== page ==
Types of Franchising

by George N. Root III; Updated September 26, 2017

Aside from the wide variety of businesses you can open with a franchise, there is also a classification system used to describe what kind of franchise an opportunity is. Any person thinking about getting involved in a franchise needs to understand the four types of franchises available.

Single-Unit

A single-unit franchise is the most common type of franchise available. It is a franchise that the franchisee purchases directly from the franchiser or an appointed agent of the franchiser, and is for a single business unit in one physical location. The franchisee is sometimes assigned a territory by the franchiser, or the franchisee may already have a location in mind that will require approval from the franchiser. In many cases, the franchiser will protect a territory for a franchisee within a certain radius to avoid inter-company competition. To become a single-unit franchisee, it is recommended that you have a basic understanding of how business works, or that you have strong team in place to advise you. A franchisee is expected to be very hands-on with running his or her business unit.

Multi-Unit

A multi-unit franchise occurs when the same franchisee is granted multiple units by the same franchiser. These units can be within a specific geographic region negotiated between the two parties, or it can be multiple units with random geographic locations. In many cases, a franchiser will offer multiple units to a successful single-unit franchisee, and then offer discounts in licensing fees to start more locations. In some cases, franchisers may award multi-unit franchises to new franchisees who have displayed a competence for running multiple business units with other franchise opportunities.

Area Development

An area development franchise agreement is typically offered to companies or individuals that have already set up successful franchises for other franchisers. A franchisee is given a geographic territory and must begin to develop units within that territory. Normally there is a established schedule between the franchiser and franchisee as to how many units must be set up within a predetermined time period. The geographic area can vary depending on the business and the agreement. It can be a region the size of a county, or it could be an entire state. If the franchisee does not live up to the unit development schedule, his or her license could be revoked and he or she may be subject to fines. Normally the franchiser offers special licensing pricing and ongoing royalty pricing to area development franchisees.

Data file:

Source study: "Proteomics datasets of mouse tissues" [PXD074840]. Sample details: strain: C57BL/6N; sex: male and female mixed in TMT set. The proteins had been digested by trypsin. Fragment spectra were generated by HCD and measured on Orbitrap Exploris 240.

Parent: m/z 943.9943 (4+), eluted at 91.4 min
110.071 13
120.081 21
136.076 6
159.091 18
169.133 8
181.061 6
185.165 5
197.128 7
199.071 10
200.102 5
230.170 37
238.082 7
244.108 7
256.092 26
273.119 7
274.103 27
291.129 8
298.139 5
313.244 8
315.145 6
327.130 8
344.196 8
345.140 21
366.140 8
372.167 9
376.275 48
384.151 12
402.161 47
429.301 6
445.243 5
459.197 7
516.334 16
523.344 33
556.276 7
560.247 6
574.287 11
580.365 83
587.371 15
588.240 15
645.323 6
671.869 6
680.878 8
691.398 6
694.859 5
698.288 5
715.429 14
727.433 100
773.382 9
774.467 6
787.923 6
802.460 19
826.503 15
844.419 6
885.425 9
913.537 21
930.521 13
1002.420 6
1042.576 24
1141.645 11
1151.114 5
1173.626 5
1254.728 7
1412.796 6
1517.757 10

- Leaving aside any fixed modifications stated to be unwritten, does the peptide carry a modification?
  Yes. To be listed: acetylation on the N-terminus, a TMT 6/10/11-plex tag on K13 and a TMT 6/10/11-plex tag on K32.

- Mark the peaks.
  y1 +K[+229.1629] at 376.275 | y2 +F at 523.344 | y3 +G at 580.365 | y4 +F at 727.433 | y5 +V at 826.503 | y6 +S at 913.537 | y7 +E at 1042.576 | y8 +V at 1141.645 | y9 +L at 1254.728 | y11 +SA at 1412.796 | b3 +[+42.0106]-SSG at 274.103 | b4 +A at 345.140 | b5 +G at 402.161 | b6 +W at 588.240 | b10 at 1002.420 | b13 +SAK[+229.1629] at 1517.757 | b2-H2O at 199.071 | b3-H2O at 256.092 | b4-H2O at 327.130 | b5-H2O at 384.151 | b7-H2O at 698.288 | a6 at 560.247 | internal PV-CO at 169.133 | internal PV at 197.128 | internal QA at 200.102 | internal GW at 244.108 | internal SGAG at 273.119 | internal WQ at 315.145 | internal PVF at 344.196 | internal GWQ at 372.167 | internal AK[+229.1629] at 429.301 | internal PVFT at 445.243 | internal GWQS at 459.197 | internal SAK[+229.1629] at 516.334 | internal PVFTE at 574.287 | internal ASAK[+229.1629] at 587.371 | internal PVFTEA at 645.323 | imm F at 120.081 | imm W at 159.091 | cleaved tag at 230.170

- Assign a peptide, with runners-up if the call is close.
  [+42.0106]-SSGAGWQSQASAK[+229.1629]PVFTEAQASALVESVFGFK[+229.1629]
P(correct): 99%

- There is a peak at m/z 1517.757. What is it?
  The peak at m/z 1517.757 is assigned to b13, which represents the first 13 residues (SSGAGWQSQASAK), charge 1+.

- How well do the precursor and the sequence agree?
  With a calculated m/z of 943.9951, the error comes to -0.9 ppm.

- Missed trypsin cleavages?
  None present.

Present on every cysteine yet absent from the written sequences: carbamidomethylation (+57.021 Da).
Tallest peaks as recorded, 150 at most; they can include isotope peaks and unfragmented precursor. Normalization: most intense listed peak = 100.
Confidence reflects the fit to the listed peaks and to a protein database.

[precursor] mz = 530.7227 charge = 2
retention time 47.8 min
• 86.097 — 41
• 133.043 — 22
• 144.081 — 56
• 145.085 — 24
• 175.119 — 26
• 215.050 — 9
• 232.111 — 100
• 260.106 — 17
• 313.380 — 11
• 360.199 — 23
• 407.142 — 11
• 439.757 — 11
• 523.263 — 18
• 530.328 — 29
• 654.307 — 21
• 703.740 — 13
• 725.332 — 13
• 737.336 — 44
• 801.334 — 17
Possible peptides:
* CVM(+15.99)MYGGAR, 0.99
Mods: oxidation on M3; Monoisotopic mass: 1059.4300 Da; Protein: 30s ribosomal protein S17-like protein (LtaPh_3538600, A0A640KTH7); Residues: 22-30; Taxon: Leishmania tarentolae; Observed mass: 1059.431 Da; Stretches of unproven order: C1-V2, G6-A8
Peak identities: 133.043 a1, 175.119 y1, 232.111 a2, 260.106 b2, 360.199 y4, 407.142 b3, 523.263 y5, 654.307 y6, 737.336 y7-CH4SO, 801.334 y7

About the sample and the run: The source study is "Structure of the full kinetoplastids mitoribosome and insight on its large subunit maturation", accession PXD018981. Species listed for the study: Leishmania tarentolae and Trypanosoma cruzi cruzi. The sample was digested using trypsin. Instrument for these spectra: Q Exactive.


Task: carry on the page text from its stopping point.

Master Agreement

The master franchise agreement is rare, but it is something that many franchisees look to have. A master franchise owner is similar to an area development franchiser in that he or she is given a geographic region and cost breaks for the agreement, but the master franchisee can also sell franchises on behalf of the franchiser and collect part of the regular royalty for the franchise as well. The master franchise owner speaks as the appointed representative of the franchisee for their region, and the region is normally larger than one given to an area development franchisee.

Absentee Franchisee

There is one other kind of franchise agreement, which allows someone to start a franchise but not have to be the hands-on manager. In this case of the absentee franchisee, the agreement is made in advance that the franchisee will not be the day-to-day operator of the franchise, but that he or she will be responsible for reporting royalties and income to the franchiser. This allows people to have a franchise without leaving their regular employment.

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About the Author

George N. Root III began writing professionally in 1985. His publishing credits include a weekly column in the "Lockport Union Sun and Journal" along with the "Spectrum," the "Niagara Falls Gazette," "Tonawanda News," "Watertown Daily News" and the "Buffalo News." Root has a Bachelor of Arts in English from the State University of New York, Buffalo.